Tech50+ (

When many of us were growing up, a family camping trip really meant roughing it. Back then our folks would cram us and whatever gear we had into a sedan, or if we were lucky, a station wagon. But with the advent of minivans and SUV’s, you could carry a lot more gear. And as technology has gotten into the mix, a night in the woods with the family has become more like a day at the beach. Here’s our compilation of products that combine the best of new tech and old fashioned camping:

Food  Read more

Stupid at Saving? Try These Apps for Financial Planning

May 24, 2016  
Filed under Money

STUPID AT SAVING PIC _ 01BPBy Kristen Castillo

Hate balancing your budget and your checkbook? Do you struggle to keep up with your savings account or monitor your retirement accounts? Technology is making tracking personal finances easier than ever.

Streamline your finances and your life with the latest apps for your smartphone, tablet and computer. Many apps are free, too, making being money-savvy even more enticing.

Mint Read more

It’s National Moving Month: Avoid a Moving Mishap

May 24, 2016  
Filed under Home & Garden

Mixed race couple in new homeWhen Jaime accepted a job offer across the country, the excitement of moving back to the east coast overshadowed the need to thoroughly research long-distance movers. The new job was starting within the month, which unfortunately made for a hasty move.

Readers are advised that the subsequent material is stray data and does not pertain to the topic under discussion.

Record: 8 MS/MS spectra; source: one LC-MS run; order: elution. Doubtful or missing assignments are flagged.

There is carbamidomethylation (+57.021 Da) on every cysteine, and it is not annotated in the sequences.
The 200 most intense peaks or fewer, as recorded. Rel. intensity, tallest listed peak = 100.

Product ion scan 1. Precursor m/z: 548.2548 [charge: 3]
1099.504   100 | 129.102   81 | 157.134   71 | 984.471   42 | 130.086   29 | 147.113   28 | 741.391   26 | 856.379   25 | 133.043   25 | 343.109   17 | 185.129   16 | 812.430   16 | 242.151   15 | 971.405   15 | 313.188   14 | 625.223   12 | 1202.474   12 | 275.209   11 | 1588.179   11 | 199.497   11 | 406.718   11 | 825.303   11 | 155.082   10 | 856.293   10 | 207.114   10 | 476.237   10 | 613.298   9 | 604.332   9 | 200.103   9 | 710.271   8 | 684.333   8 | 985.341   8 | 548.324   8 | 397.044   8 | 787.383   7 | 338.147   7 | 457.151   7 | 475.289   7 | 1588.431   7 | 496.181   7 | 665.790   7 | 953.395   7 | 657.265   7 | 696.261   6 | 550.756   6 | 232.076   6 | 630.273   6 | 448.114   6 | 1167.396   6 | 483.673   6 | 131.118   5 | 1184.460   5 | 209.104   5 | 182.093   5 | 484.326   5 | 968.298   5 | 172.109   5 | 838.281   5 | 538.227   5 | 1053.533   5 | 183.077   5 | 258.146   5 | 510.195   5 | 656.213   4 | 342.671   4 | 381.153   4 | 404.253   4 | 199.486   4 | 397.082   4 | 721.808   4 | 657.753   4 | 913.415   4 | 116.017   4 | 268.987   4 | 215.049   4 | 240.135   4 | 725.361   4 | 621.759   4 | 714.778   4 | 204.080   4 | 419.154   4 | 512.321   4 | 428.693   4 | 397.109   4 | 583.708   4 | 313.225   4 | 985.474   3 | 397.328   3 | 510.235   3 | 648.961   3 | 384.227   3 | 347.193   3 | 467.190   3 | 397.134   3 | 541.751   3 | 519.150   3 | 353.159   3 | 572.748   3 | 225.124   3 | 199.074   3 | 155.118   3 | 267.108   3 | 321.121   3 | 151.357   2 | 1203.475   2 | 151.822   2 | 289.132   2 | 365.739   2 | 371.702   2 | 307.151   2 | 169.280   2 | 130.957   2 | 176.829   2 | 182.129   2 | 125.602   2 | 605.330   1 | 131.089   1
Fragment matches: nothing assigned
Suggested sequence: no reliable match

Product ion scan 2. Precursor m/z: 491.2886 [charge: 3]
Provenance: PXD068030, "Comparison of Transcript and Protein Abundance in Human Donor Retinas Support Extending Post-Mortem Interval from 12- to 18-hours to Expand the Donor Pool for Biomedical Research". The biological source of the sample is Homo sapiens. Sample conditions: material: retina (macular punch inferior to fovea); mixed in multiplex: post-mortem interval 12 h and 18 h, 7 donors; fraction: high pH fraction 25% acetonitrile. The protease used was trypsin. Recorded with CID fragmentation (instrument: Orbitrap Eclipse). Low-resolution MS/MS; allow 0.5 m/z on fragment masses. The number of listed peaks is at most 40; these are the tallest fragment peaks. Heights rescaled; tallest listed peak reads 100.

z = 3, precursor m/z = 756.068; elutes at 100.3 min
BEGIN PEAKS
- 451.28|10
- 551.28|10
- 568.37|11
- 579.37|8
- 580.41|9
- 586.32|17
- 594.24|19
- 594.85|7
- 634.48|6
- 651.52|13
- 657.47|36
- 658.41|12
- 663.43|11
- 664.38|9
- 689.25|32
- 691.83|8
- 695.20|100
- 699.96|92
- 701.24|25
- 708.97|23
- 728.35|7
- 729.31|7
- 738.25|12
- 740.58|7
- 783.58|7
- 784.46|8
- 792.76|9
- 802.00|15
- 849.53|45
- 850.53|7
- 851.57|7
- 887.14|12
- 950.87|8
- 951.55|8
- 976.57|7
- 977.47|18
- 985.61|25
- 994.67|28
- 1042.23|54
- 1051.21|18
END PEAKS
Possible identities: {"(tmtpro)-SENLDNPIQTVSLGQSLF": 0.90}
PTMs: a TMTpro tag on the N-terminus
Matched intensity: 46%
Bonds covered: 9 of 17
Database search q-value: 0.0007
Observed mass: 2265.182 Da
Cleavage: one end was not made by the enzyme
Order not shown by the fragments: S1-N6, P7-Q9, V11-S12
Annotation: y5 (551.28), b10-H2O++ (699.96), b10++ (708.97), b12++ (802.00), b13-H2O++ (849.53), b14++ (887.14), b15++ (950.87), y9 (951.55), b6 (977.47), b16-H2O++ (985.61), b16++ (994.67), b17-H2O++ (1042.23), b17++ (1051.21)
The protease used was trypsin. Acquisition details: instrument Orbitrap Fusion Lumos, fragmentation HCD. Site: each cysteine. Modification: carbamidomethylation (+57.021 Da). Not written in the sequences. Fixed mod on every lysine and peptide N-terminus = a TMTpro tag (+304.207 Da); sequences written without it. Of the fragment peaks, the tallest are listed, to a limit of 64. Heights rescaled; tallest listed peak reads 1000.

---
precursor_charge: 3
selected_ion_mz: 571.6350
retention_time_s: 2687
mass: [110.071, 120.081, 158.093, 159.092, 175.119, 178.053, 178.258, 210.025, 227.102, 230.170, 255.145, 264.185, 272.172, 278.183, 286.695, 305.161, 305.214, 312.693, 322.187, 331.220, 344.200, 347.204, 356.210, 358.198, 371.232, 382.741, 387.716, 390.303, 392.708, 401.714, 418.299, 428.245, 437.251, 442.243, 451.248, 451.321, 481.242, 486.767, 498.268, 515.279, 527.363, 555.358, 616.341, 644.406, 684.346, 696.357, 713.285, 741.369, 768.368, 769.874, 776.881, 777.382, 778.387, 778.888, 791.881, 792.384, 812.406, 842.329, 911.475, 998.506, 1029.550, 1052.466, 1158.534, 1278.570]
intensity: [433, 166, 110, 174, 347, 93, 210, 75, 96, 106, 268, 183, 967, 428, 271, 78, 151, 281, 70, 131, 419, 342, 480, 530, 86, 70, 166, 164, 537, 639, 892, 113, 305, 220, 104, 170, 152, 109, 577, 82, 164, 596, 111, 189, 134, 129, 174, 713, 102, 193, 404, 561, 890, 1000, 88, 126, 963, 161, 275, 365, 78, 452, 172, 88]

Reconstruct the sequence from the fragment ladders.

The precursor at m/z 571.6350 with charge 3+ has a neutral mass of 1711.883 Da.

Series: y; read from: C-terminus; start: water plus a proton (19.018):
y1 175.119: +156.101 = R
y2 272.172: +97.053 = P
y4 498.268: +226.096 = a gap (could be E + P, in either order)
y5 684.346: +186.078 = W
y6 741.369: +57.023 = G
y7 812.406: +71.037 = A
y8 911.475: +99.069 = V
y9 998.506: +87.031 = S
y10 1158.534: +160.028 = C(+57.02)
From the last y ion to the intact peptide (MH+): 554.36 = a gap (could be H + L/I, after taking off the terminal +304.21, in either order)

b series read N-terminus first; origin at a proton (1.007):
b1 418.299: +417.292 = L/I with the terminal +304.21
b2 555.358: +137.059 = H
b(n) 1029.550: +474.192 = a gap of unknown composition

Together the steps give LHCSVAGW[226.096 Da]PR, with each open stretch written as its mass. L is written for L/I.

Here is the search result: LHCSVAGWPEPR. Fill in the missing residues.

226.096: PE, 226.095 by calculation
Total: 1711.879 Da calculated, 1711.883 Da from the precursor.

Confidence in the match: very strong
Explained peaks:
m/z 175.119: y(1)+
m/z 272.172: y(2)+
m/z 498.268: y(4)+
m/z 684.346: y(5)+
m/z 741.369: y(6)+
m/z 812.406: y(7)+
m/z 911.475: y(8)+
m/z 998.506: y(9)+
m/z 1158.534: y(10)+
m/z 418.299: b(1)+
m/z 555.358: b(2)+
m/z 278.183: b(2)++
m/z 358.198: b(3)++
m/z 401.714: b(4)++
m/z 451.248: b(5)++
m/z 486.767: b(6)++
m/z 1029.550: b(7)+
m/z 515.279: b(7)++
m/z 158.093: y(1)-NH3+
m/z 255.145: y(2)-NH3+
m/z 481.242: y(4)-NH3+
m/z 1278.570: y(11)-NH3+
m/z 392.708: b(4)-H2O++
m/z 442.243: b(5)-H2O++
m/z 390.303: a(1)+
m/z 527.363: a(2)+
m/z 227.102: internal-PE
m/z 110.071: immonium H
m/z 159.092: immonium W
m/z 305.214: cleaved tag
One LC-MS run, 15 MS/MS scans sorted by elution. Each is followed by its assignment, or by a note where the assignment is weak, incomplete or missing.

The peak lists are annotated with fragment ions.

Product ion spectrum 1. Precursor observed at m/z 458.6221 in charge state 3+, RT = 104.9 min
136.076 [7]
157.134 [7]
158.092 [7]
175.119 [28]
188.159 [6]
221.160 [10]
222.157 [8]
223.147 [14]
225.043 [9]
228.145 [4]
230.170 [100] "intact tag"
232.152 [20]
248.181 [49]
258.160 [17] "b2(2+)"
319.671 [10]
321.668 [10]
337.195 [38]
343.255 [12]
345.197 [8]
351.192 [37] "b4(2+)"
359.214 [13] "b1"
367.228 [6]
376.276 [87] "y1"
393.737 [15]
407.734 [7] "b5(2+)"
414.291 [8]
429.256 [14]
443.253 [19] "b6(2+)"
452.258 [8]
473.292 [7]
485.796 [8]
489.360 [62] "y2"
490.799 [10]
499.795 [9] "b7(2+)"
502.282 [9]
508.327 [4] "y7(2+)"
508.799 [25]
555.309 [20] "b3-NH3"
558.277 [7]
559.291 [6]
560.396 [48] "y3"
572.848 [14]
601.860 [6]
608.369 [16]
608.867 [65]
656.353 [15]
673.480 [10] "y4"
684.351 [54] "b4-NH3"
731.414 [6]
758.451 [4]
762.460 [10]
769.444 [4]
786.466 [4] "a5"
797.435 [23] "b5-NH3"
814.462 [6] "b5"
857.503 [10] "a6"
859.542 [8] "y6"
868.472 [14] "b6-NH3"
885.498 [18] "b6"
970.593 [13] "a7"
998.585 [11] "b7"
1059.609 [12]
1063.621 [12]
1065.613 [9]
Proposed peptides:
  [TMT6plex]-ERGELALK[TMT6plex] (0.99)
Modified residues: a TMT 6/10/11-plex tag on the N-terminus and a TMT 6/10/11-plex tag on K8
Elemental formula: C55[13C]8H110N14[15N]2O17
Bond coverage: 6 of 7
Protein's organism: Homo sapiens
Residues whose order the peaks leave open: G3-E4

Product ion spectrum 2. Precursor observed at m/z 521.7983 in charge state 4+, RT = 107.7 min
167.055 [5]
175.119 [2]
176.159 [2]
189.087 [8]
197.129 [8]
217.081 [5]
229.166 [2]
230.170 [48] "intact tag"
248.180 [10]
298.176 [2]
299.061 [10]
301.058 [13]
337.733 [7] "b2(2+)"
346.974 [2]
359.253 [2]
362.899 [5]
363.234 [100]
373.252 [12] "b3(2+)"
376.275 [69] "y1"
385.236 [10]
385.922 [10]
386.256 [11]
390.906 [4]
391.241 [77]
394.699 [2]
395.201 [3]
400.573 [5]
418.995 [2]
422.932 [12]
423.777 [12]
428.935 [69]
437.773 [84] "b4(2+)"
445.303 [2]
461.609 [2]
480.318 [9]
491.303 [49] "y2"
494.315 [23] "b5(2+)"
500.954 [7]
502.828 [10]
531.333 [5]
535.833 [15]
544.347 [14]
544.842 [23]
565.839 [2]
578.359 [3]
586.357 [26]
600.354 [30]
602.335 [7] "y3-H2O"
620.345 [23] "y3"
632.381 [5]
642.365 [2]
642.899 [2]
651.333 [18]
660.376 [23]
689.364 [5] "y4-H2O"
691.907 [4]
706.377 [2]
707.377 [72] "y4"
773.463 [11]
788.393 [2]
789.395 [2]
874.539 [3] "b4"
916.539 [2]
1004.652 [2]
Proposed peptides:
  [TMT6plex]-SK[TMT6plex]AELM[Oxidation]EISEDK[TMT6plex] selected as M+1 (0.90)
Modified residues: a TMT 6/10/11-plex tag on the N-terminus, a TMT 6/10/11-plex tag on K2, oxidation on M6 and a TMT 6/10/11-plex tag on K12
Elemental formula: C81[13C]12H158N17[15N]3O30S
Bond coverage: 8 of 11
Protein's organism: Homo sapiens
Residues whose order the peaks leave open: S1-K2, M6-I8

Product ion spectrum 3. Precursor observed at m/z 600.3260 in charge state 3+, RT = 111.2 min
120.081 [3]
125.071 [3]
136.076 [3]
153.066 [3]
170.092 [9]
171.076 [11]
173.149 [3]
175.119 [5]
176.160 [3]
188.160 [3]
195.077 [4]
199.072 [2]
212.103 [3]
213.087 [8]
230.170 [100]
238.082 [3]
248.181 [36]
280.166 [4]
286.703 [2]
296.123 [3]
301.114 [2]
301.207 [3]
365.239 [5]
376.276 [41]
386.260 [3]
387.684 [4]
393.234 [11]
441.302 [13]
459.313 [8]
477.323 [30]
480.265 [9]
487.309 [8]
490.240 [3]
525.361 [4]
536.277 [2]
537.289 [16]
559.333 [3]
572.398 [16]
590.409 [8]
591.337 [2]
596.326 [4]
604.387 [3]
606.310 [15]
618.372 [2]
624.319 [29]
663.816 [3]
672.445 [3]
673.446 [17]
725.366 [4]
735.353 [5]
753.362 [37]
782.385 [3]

Jaime got an estimate over the phone and the moving company promised a ten-day delivery. On the day of the move, Jaime’s personal belongings were packed up and she started her trip back east.

“Everything happened so quickly and they seemed reliable, so I trusted them with my stuff,” Jaime recalled.

Jaime arrived at her new home and waited for the movers. They failed to show up within the promised 10 days and she became worried. Almost a week late, the movers finally arrived. Upon delivery, her furniture was broken and scratched, mice were living in her couch, boxes were smashed and her clothes had a foul odor.

Although Jaime purchased insurance, the moving company barely covered the cost of the ruined furniture and clothing. Troubleshooting this move-gone-wrong included meetings with furniture appraisers as well as the movers in question; bills and paperwork; and countless phone calls, all of which could have been avoided.

To avoid a moving mishap, Better Business Bureau Serving Eastern MA, ME, RI & VT (BBB) recommends checking out reliable movers online with BBB’s Accredited Business Directory. Here you can read customer reviews and find out more information on over one hundred BBB Accredited movers.

“In hindsight, I regret not doing more research on my end. Although it would have required me investing more time during a hectic point in my life, it would have saved me time, money and heartache in the end.”